February 20, 2020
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Preparing For The Grand Finale

Preparing For The Grand Finale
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THE odds are heavily stacked against them. The leaders of the Bharatiya Janata Party (BJP) may be asserting in public that they will be able to prove their majority in the Lok Sabha and save their fledgling Government. But in private conversations most of them agree that the going is indeed tough. A very senior leader, in fact, admitted the possibility of Prime Minister Atal Behari Vajpayee resigning well before the confidence vote comes up before the House. "If our gambit of electing a speaker unanimously fails, and if the Third Front-Congress combine stays firm and elects its own candidate, Vajpayeeji may decide not to wait for the formal defeat of the confidence motion," he said.

So why did the BJP go ahead with the gamble of forming a Government at the Centre even though it was aware that it was well short of the requisite strength in the numbers game? Explanations vary from leader to leader. And it is only through the sum total of their answers that we can understand the party's gameplan.

First of all, BJP leaders grossly misjudged the attitude of the major regional parties like the DMK, the Tamil Maanila Congress (TMC) and the Telugu Desam Party. Some of the self-appointed intermediaries had indicated to BJP leaders even during the election campaign that they could be brought around to supporting the party in the event of it emerging as the largest single entity in the Lok Sabha. In the case of the DMK, for instance, senior Tamil journalist Cho Ramaswamy had given a lot of reason to hope. His presence at the meeting of the BJP Parliamentary Party on May 11, when Vajpayee was unanimously elected leader, had sent hopes soaring. The expectation was that if the DMK could be brought around, the TMC would also follow suit. But that was not to be.

But miscalculations apart, the mood among senior BJP leaders is not one of great despondency. They are convinced that even if they fail in saving the Government "on or before May 31", they would have still gained a lot from the exercise of forming what could turn out to be the shortest-lived government at the Centre. And here they are certain about their calculations.

As they put it, they just had to demonstrate to their cadres that they were not throwing away the mandate they had earned without trying to form a government. An ostensibly serious attempt at government formation, its collapse in the face of the combined might of the Congress, the National Front-Left Front combine and the major regional parties would leave the supporters with a sense of deprivation and make them more determined in the electoral battles ahead, is the feeling.

But more than the boost it would provide to the morale of the workers and the supporters, the calculations are aimed at ideological battles ahead. For the last four to five years, BJP leaders have been saying in their campaigns that the era of anti-Congressism is now over and it is the BJP which has emerged as the real force which polarises the Indian polity. The ganging up of the Congress, the Janata Dal, the Left parties and the major regional groups to bring down the BJP will not only reinforce the claim, but provide a major campaign plank for the party in subsequent elections.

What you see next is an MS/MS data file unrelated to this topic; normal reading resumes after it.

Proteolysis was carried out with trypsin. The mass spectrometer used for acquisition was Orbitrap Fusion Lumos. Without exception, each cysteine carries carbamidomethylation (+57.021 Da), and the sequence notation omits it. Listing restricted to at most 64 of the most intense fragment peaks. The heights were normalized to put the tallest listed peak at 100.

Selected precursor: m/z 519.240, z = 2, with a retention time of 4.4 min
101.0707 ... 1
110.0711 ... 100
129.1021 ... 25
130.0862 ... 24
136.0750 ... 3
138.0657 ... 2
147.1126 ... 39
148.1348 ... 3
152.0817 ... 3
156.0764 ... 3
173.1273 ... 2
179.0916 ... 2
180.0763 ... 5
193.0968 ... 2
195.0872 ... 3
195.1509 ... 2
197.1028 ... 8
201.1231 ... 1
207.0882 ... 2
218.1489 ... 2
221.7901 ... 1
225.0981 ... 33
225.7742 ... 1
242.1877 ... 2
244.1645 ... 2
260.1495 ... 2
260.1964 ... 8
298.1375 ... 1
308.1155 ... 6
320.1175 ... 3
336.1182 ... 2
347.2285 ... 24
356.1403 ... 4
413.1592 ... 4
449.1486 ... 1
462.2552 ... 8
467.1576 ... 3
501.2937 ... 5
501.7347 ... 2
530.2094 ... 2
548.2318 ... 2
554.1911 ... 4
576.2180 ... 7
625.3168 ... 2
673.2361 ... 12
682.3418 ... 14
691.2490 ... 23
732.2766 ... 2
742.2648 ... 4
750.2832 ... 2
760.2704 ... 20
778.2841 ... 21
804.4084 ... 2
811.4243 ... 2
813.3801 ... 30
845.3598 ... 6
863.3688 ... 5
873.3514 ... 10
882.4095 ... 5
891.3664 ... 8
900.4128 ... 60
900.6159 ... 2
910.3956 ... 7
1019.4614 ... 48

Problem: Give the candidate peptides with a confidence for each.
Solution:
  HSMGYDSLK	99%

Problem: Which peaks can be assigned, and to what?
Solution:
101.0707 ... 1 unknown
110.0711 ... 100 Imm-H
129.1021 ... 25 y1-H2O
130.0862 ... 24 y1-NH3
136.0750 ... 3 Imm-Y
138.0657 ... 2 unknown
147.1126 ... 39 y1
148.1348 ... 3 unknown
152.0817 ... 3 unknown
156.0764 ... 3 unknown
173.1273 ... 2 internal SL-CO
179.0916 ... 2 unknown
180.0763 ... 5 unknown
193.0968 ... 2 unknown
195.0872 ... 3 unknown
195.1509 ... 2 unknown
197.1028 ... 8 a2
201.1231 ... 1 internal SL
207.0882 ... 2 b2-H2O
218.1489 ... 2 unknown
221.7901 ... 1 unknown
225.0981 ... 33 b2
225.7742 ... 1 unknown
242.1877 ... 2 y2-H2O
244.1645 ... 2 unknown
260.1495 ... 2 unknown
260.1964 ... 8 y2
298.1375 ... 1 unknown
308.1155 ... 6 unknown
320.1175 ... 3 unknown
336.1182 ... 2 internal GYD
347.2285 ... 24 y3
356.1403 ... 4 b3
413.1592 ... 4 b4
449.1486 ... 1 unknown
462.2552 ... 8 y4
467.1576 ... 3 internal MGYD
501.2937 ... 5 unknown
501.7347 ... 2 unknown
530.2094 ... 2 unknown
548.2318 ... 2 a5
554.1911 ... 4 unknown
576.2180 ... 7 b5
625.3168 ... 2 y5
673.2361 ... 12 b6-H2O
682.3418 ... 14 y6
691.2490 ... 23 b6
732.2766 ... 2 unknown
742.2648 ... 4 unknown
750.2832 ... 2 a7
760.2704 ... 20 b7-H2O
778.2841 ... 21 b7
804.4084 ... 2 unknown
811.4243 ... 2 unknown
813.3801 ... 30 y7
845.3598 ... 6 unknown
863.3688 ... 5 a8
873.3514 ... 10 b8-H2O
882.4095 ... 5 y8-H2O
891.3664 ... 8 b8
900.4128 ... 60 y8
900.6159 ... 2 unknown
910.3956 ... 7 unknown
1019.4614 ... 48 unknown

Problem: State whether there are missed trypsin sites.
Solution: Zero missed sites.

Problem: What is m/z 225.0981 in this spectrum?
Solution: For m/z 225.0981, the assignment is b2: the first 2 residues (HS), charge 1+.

The BJP is bound to use this polarisation in a big way in the electoral battles ahead. In Bihar, where it has emerged as the major force along with the Samata Party, it hopes to use it effectively to dilute the Janata Dal's anti-Congressism. "Why waste your votes on the Janata Dal? They will after all join hands with the Congress," will be the assertion. Senior BJP leaders are confi-dent that they will be able to use the newly defined polarisation even in states where they do not have much of a toe-hold, but where the regional parties have been thriving on anti-Congressism by pointing out to the 'betrayal' of the anti-Congress mandate by the likes of the AGP, the DMK and the TMC.

That is not to say that the party has totally given up hope of being able to save its first ever Government at the Centre. Political managers like Pramod Mahajan and Bhairon Singh Shekhawat (it is now well known that the duo played the role of hawks when the other senior leaders were in two minds about staking their claim before the President) have not yet dropped the slender thread of optimism. Conduits like Cho Ramaswamy and former Punjab chief minister Surjit Singh Barnala—apart from industrial barons—are still trying to achieve the miracle. But if that remains elusive, the gains will still be considerable.

The BJP is bound to use its remaining days in power to set up an agenda for the future. Defence Minister Mahajan's declaration that his Government would increase the outlay on defence was not a serious declaration of intent. It was meant to reinforce the BJP's threat perception from an Islamic Pakistan and position the party as the one which will not make any compromises with the nation's preparedness to deal with the problem. The feeling is that as hope for the miracle diminishes further, the BJP's jingoism may not remain so subtle.

To sum it up, the BJP would be delighted if the impossible—their remaining in power—happens. But if it does not, they are unlikely to plunge to the depths of depression. Of all the political parties, it is the BJP and the Sangh pari-var which appear to be playing the political game with long-term objectives in mind. If they have to go, so be it. But they will have used the short tenure to reinforce their political agenda. After all, as their sympathisers say, the election for the 11th Lok Sabha was only the semi-final. The final battle has not yet begun.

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